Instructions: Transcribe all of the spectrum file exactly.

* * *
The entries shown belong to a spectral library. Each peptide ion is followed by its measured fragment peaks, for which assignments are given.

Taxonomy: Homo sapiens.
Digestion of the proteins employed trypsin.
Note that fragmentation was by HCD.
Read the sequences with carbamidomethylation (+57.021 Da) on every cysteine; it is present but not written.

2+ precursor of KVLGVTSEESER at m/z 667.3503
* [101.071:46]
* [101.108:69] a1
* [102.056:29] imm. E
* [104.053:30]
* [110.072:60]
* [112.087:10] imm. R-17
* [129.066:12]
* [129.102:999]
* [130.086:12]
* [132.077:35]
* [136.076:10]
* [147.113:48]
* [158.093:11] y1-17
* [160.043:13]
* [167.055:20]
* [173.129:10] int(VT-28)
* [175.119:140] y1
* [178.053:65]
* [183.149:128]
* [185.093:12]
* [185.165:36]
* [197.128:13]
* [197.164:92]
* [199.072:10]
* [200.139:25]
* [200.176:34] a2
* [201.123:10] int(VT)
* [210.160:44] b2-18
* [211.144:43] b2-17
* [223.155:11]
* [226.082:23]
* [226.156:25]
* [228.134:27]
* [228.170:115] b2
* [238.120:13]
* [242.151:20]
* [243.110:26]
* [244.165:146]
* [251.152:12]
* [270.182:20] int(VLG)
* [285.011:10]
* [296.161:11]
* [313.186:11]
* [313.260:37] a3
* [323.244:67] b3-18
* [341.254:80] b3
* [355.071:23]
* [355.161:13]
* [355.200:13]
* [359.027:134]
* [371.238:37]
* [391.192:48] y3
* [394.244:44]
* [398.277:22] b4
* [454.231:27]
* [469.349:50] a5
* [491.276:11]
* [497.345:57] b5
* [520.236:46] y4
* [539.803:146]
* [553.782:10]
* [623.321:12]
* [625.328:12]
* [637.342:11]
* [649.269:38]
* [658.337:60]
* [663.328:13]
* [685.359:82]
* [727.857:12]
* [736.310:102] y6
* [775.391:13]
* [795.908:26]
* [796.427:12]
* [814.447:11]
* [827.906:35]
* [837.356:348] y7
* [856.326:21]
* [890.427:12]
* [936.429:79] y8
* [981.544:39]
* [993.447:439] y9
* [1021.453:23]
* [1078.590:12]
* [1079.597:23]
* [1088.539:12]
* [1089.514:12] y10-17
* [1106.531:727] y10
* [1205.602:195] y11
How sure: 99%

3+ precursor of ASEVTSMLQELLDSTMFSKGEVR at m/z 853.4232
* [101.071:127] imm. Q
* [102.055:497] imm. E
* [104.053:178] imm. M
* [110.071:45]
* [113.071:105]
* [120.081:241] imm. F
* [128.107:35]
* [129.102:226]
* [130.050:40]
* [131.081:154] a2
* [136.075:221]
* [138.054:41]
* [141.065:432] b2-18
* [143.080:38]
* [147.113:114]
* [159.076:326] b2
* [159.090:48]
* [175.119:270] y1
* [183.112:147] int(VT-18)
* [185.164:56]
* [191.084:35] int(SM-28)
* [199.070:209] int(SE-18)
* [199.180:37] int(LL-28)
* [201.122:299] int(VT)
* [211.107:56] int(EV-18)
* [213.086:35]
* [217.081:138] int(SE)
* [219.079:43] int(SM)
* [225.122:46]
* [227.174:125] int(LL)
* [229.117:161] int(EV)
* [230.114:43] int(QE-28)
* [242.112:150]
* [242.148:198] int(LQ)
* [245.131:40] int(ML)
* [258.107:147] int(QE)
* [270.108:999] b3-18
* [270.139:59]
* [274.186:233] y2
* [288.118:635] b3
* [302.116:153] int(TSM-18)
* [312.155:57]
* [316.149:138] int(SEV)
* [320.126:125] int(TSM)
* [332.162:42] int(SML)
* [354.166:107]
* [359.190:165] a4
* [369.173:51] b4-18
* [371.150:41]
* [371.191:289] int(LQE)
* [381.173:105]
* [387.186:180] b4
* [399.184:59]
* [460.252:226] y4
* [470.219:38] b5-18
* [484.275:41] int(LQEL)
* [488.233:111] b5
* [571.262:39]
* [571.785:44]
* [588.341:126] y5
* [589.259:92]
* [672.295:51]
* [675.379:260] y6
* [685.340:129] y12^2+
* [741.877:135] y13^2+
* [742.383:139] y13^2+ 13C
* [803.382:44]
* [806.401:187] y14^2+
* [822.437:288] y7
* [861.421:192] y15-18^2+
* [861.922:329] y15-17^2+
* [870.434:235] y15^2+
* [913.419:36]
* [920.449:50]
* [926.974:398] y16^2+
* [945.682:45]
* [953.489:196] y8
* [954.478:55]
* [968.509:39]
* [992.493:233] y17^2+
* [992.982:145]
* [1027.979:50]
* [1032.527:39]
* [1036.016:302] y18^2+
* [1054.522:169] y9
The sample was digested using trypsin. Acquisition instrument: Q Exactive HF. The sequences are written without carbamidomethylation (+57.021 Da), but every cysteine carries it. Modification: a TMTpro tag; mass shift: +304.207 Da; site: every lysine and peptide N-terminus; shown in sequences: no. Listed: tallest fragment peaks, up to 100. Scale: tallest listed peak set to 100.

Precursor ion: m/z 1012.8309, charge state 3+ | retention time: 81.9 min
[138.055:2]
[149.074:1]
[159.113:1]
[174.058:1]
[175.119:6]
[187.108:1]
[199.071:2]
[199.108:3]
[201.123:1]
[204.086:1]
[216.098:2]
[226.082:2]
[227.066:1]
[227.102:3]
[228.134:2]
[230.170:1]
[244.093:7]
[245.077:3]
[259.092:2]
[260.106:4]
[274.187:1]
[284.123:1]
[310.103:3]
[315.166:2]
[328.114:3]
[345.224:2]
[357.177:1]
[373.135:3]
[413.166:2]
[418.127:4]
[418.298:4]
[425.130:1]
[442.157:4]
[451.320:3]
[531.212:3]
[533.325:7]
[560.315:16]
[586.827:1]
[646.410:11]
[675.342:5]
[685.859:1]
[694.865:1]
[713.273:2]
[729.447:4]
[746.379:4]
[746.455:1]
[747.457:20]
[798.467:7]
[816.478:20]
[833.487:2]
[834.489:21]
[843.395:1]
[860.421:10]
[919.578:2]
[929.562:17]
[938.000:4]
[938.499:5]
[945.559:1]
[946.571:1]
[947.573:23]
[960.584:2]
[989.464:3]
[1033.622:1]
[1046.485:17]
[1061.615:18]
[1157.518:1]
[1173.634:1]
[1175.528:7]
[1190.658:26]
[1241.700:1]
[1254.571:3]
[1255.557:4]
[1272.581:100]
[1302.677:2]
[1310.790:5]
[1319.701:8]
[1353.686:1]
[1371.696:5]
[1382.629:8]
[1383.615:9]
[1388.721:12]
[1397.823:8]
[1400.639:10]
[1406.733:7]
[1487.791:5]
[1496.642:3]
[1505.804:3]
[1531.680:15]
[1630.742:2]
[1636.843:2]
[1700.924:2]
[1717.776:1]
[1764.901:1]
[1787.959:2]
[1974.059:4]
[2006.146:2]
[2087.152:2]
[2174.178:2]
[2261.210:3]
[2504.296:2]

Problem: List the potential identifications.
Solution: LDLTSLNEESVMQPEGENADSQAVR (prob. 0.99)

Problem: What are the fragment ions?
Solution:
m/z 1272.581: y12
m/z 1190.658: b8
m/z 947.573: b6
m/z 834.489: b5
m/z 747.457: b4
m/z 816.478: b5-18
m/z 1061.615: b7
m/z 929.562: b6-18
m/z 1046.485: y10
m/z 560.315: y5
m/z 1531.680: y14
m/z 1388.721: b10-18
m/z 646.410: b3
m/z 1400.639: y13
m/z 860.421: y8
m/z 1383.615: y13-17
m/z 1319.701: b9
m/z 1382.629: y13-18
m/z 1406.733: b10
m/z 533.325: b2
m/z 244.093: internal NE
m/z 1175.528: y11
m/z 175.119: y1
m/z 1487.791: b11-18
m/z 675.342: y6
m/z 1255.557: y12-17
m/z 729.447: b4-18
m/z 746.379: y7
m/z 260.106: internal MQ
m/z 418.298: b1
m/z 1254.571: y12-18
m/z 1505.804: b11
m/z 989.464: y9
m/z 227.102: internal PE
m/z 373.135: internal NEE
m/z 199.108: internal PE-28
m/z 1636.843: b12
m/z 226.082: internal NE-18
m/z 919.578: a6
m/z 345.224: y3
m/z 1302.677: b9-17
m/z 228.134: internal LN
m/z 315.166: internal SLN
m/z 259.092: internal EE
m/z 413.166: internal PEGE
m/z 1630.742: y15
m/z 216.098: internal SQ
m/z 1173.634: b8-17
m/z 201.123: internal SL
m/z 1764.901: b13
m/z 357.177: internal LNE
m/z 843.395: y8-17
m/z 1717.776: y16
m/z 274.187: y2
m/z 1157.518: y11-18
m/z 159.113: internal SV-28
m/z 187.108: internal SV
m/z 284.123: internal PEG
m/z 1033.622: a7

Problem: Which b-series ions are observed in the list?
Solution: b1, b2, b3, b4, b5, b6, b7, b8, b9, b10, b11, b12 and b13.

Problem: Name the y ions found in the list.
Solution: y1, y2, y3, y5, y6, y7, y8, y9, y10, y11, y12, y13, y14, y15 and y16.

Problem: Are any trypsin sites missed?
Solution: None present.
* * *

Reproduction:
The entries shown belong to a spectral library. Each peptide ion is followed by its measured fragment peaks, for which assignments are given.

Taxonomy: Homo sapiens.
Digestion of the proteins employed trypsin.
Note that fragmentation was by HCD.
Read the sequences with carbamidomethylation (+57.021 Da) on every cysteine; it is present but not written.

2+ precursor of KVLGVTSEESER at m/z 667.3503
* [101.071:46]
* [101.108:69] a1
* [102.056:29] imm. E
* [104.053:30]
* [110.072:60]
* [112.087:10] imm. R-17
* [129.066:12]
* [129.102:999]
* [130.086:12]
* [132.077:35]
* [136.076:10]
* [147.113:48]
* [158.093:11] y1-17
* [160.043:13]
* [167.055:20]
* [173.129:10] int(VT-28)
* [175.119:140] y1
* [178.053:65]
* [183.149:128]
* [185.093:12]
* [185.165:36]
* [197.128:13]
* [197.164:92]
* [199.072:10]
* [200.139:25]
* [200.176:34] a2
* [201.123:10] int(VT)
* [210.160:44] b2-18
* [211.144:43] b2-17
* [223.155:11]
* [226.082:23]
* [226.156:25]
* [228.134:27]
* [228.170:115] b2
* [238.120:13]
* [242.151:20]
* [243.110:26]
* [244.165:146]
* [251.152:12]
* [270.182:20] int(VLG)
* [285.011:10]
* [296.161:11]
* [313.186:11]
* [313.260:37] a3
* [323.244:67] b3-18
* [341.254:80] b3
* [355.071:23]
* [355.161:13]
* [355.200:13]
* [359.027:134]
* [371.238:37]
* [391.192:48] y3
* [394.244:44]
* [398.277:22] b4
* [454.231:27]
* [469.349:50] a5
* [491.276:11]
* [497.345:57] b5
* [520.236:46] y4
* [539.803:146]
* [553.782:10]
* [623.321:12]
* [625.328:12]
* [637.342:11]
* [649.269:38]
* [658.337:60]
* [663.328:13]
* [685.359:82]
* [727.857:12]
* [736.310:102] y6
* [775.391:13]
* [795.908:26]
* [796.427:12]
* [814.447:11]
* [827.906:35]
* [837.356:348] y7
* [856.326:21]
* [890.427:12]
* [936.429:79] y8
* [981.544:39]
* [993.447:439] y9
* [1021.453:23]
* [1078.590:12]
* [1079.597:23]
* [1088.539:12]
* [1089.514:12] y10-17
* [1106.531:727] y10
* [1205.602:195] y11
How sure: 99%

3+ precursor of ASEVTSMLQELLDSTMFSKGEVR at m/z 853.4232
* [101.071:127] imm. Q
* [102.055:497] imm. E
* [104.053:178] imm. M
* [110.071:45]
* [113.071:105]
* [120.081:241] imm. F
* [128.107:35]
* [129.102:226]
* [130.050:40]
* [131.081:154] a2
* [136.075:221]
* [138.054:41]
* [141.065:432] b2-18
* [143.080:38]
* [147.113:114]
* [159.076:326] b2
* [159.090:48]
* [175.119:270] y1
* [183.112:147] int(VT-18)
* [185.164:56]
* [191.084:35] int(SM-28)
* [199.070:209] int(SE-18)
* [199.180:37] int(LL-28)
* [201.122:299] int(VT)
* [211.107:56] int(EV-18)
* [213.086:35]
* [217.081:138] int(SE)
* [219.079:43] int(SM)
* [225.122:46]
* [227.174:125] int(LL)
* [229.117:161] int(EV)
* [230.114:43] int(QE-28)
* [242.112:150]
* [242.148:198] int(LQ)
* [245.131:40] int(ML)
* [258.107:147] int(QE)
* [270.108:999] b3-18
* [270.139:59]
* [274.186:233] y2
* [288.118:635] b3
* [302.116:153] int(TSM-18)
* [312.155:57]
* [316.149:138] int(SEV)
* [320.126:125] int(TSM)
* [332.162:42] int(SML)
* [354.166:107]
* [359.190:165] a4
* [369.173:51] b4-18
* [371.150:41]
* [371.191:289] int(LQE)
* [381.173:105]
* [387.186:180] b4
* [399.184:59]
* [460.252:226] y4
* [470.219:38] b5-18
* [484.275:41] int(LQEL)
* [488.233:111] b5
* [571.262:39]
* [571.785:44]
* [588.341:126] y5
* [589.259:92]
* [672.295:51]
* [675.379:260] y6
* [685.340:129] y12^2+
* [741.877:135] y13^2+
* [742.383:139] y13^2+ 13C
* [803.382:44]
* [806.401:187] y14^2+
* [822.437:288] y7
* [861.421:192] y15-18^2+
* [861.922:329] y15-17^2+
* [870.434:235] y15^2+
* [913.419:36]
* [920.449:50]
* [926.974:398] y16^2+
* [945.682:45]
* [953.489:196] y8
* [954.478:55]
* [968.509:39]
* [992.493:233] y17^2+
* [992.982:145]
* [1027.979:50]
* [1032.527:39]
* [1036.016:302] y18^2+
* [1054.522:169] y9
The sample was digested using trypsin. Acquisition instrument: Q Exactive HF. The sequences are written without carbamidomethylation (+57.021 Da), but every cysteine carries it. Modification: a TMTpro tag; mass shift: +304.207 Da; site: every lysine and peptide N-terminus; shown in sequences: no. Listed: tallest fragment peaks, up to 100. Scale: tallest listed peak set to 100.

Precursor ion: m/z 1012.8309, charge state 3+ | retention time: 81.9 min
[138.055:2]
[149.074:1]
[159.113:1]
[174.058:1]
[175.119:6]
[187.108:1]
[199.071:2]
[199.108:3]
[201.123:1]
[204.086:1]
[216.098:2]
[226.082:2]
[227.066:1]
[227.102:3]
[228.134:2]
[230.170:1]
[244.093:7]
[245.077:3]
[259.092:2]
[260.106:4]
[274.187:1]
[284.123:1]
[310.103:3]
[315.166:2]
[328.114:3]
[345.224:2]
[357.177:1]
[373.135:3]
[413.166:2]
[418.127:4]
[418.298:4]
[425.130:1]
[442.157:4]
[451.320:3]
[531.212:3]
[533.325:7]
[560.315:16]
[586.827:1]
[646.410:11]
[675.342:5]
[685.859:1]
[694.865:1]
[713.273:2]
[729.447:4]
[746.379:4]
[746.455:1]
[747.457:20]
[798.467:7]
[816.478:20]
[833.487:2]
[834.489:21]
[843.395:1]
[860.421:10]
[919.578:2]
[929.562:17]
[938.000:4]
[938.499:5]
[945.559:1]
[946.571:1]
[947.573:23]
[960.584:2]
[989.464:3]
[1033.622:1]
[1046.485:17]
[1061.615:18]
[1157.518:1]
[1173.634:1]
[1175.528:7]
[1190.658:26]
[1241.700:1]
[1254.571:3]
[1255.557:4]
[1272.581:100]
[1302.677:2]
[1310.790:5]
[1319.701:8]
[1353.686:1]
[1371.696:5]
[1382.629:8]
[1383.615:9]
[1388.721:12]
[1397.823:8]
[1400.639:10]
[1406.733:7]
[1487.791:5]
[1496.642:3]
[1505.804:3]
[1531.680:15]
[1630.742:2]
[1636.843:2]
[1700.924:2]
[1717.776:1]
[1764.901:1]
[1787.959:2]
[1974.059:4]
[2006.146:2]
[2087.152:2]
[2174.178:2]
[2261.210:3]
[2504.296:2]

Problem: List the potential identifications.
Solution: LDLTSLNEESVMQPEGENADSQAVR (prob. 0.99)

Problem: What are the fragment ions?
Solution:
m/z 1272.581: y12
m/z 1190.658: b8
m/z 947.573: b6
m/z 834.489: b5
m/z 747.457: b4
m/z 816.478: b5-18
m/z 1061.615: b7
m/z 929.562: b6-18
m/z 1046.485: y10
m/z 560.315: y5
m/z 1531.680: y14
m/z 1388.721: b10-18
m/z 646.410: b3
m/z 1400.639: y13
m/z 860.421: y8
m/z 1383.615: y13-17
m/z 1319.701: b9
m/z 1382.629: y13-18
m/z 1406.733: b10
m/z 533.325: b2
m/z 244.093: internal NE
m/z 1175.528: y11
m/z 175.119: y1
m/z 1487.791: b11-18
m/z 675.342: y6
m/z 1255.557: y12-17
m/z 729.447: b4-18
m/z 746.379: y7
m/z 260.106: internal MQ
m/z 418.298: b1
m/z 1254.571: y12-18
m/z 1505.804: b11
m/z 989.464: y9
m/z 227.102: internal PE
m/z 373.135: internal NEE
m/z 199.108: internal PE-28
m/z 1636.843: b12
m/z 226.082: internal NE-18
m/z 919.578: a6
m/z 345.224: y3
m/z 1302.677: b9-17
m/z 228.134: internal LN
m/z 315.166: internal SLN
m/z 259.092: internal EE
m/z 413.166: internal PEGE
m/z 1630.742: y15
m/z 216.098: internal SQ
m/z 1173.634: b8-17
m/z 201.123: internal SL
m/z 1764.901: b13
m/z 357.177: internal LNE
m/z 843.395: y8-17
m/z 1717.776: y16
m/z 274.187: y2
m/z 1157.518: y11-18
m/z 159.113: internal SV-28
m/z 187.108: internal SV
m/z 284.123: internal PEG
m/z 1033.622: a7

Problem: Which b-series ions are observed in the list?
Solution: b1, b2, b3, b4, b5, b6, b7, b8, b9, b10, b11, b12 and b13.

Problem: Name the y ions found in the list.
Solution: y1, y2, y3, y5, y6, y7, y8, y9, y10, y11, y12, y13, y14, y15 and y16.

Problem: Are any trypsin sites missed?
Solution: None present.